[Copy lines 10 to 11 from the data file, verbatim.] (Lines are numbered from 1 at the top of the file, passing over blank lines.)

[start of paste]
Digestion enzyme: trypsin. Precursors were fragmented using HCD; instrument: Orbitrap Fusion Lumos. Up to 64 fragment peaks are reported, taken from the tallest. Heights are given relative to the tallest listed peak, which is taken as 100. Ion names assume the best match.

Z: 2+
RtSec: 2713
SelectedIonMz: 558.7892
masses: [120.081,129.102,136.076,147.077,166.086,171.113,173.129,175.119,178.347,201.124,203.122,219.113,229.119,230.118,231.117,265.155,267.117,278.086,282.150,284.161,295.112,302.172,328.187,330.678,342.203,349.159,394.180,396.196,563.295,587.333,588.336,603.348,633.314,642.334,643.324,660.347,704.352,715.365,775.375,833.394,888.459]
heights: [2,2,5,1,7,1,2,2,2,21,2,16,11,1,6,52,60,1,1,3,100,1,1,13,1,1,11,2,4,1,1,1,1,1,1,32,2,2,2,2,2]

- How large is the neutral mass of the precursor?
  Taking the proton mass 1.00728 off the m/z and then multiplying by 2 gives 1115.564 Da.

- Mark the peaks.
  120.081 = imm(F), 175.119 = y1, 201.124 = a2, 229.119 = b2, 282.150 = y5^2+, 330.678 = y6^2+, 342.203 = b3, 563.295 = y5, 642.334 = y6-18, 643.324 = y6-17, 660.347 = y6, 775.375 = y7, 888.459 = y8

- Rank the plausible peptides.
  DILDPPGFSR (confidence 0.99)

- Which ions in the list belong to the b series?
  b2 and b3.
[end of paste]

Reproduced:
  120.081 = imm(F), 175.119 = y1, 201.124 = a2, 229.119 = b2, 282.150 = y5^2+, 330.678 = y6^2+, 342.203 = b3, 563.295 = y5, 642.334 = y6-18, 643.324 = y6-17, 660.347 = y6, 775.375 = y7, 888.459 = y8

- Rank the plausible peptides.